While boating and fishing are favorite past times in the area we enjoyed just hanging out at our site and chilling.  The closest big town to the area is Rock Springs, Wyoming, while it was only about 50 miles, with getting out of our area and driving the scary mountian passes it is easily and 1.5 hours to get there.  But we did it a couple times, once for groceries, and laundry and another because I needed some running shoes.  

Since we were there a week before Memorial Day we felt like we would be protected from people camping too close to us and as there are no and I mean NO facilities at the campground we honestly didn’t figure on it becoming the place to drive down to for the weekend, but we were wrong and am glad we have plans to be at a friend’s mom’s house for 4th of July and established campground for Labor Day.  It started with 2 vans, with their dogs and kids, the were mostly quiet but let their dogs run loose.  We set up a tent near our camper thinking for sure this would deter anyone further from intruding or getting to close to our camper, no such luck, we went to bed at 11:30 one night and woke the next morning to 3 huge tents (almost on top of our tent) 4 or so kids and 4 or so off leash dogs, however, Eris now has a boyfriend.  Well he liked her but not sure how she felt about them.  Honestly, they were quiet though so except for letting their dogs run loose they were all fine.  But my question is where, oh where are they using the bathroom.  Anyway, by Monday afternoon all peace was restored, they all left.  We spoke to one of our other full time neighbors and they said she actually had to park her truck behind her rig because multiple people tried to set up behind her.  Anyway, our time in the campground was amazing and we will definately go back again.  

Now all about Flaming Gorge,  established in 1968 is a National Recreation Area.  There is over 300 miles of shoreline, boat ramps, marinas compgrounds and lodges.  As I mentioned it is a water paradise with the fishing, swimming and boating. As a Floridian I can tell you I was not getting in the water as it was 42 or so degrees.  There is dam and the Green River below it is world renowned for its trout fishing and rafting.  The area was named by John Wesley Powell in 1869 after he and his 9 men saw the sun reflecting off the red rocks.  In the 1870’s ranchers moved into the mountain valleys near Flaming Gorge.  There are remenents of Swett Ranch stil present today. Apparently, many outlasws and fugitives would hide out in the isolated valleys along the Green River, Butch Cassidy and the Wild Bunch were among them.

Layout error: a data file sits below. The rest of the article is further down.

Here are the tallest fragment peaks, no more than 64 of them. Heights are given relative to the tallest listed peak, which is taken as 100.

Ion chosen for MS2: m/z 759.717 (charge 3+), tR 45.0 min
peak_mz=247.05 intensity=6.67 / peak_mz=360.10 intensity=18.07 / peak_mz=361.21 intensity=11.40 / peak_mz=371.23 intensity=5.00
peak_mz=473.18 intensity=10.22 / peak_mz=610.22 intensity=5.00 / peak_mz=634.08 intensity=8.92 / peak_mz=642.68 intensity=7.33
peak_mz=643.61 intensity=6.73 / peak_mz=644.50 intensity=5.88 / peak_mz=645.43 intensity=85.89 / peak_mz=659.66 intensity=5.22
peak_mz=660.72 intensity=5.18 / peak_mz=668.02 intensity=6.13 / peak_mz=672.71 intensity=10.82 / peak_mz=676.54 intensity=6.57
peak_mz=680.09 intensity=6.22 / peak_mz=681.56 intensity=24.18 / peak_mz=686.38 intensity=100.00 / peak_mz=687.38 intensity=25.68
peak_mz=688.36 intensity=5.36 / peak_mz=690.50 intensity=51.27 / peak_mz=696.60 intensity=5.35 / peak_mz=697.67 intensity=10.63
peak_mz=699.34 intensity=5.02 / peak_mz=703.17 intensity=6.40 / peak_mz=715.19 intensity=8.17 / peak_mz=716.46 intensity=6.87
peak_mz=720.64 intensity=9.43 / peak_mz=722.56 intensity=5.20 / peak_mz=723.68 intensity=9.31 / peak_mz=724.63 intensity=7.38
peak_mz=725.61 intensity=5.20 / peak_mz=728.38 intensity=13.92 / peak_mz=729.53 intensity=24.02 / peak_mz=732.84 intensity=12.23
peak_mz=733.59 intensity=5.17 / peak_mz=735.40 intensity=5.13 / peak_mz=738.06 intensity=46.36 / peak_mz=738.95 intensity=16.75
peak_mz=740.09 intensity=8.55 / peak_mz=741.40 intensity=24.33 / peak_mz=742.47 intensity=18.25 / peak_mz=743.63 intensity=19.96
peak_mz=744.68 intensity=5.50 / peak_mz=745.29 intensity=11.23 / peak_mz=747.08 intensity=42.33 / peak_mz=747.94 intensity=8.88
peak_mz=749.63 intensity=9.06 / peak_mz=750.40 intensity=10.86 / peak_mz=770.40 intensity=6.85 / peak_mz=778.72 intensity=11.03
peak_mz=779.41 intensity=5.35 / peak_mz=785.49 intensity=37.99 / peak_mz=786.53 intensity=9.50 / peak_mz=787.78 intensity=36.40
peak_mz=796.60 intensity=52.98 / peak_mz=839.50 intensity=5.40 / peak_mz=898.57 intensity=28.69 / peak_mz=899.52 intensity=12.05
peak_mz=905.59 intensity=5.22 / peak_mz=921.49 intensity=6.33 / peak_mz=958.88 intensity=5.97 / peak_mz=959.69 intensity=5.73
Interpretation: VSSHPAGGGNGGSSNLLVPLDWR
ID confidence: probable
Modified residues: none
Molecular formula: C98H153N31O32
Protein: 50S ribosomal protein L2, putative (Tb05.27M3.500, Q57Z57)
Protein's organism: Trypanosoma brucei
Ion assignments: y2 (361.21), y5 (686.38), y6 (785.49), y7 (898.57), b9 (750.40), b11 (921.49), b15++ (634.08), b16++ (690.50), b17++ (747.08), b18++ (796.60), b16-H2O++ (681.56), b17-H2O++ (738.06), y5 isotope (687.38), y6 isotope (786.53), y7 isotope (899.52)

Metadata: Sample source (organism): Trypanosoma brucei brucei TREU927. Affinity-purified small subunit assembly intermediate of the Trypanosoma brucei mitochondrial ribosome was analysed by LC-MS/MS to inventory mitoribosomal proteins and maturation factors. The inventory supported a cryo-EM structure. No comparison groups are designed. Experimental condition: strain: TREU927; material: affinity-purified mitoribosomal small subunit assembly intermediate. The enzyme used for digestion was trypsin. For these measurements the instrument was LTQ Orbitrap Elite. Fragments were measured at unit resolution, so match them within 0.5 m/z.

There is a ton of hiking and as it is a National Recreation area, most of the trails are able to be used by dogs.  So Eris did get to go hiking with us.  We hiked the Rim Trail.  Not sketchy just beautiful.  When in the area we will return to here. It was amazingly breathtaking, if you don’t believe me go check it out.  

At our campground we had amazing cell service so I was able to work.  Which get’s me to my favorite addition to our camper this week and that is our WeBoost.  It gives us just that little bit extra when needed.  Also, I might want to add our two hotspots, one AT&T with 100 GB a month and our Verizon, doesn’t give us nearly as much but works good when needed.  Right now and most times, I use my phone as a hotspot we are able to do most with it but sometimes we just need that little bit of boost and we now have our WeBoost for that.  

So that’s all I got for this week, again put The Flaming Gorge National Recreation Area on your bucket list and if you liked this blog, give it a like and consider following us for a weekly dose of our travels as we head towards Grand Teton National Park.  

Until next week, and keep Exploring, Discovering and Dreaming,

Hope, Mike and Eris, the lowrider camping hound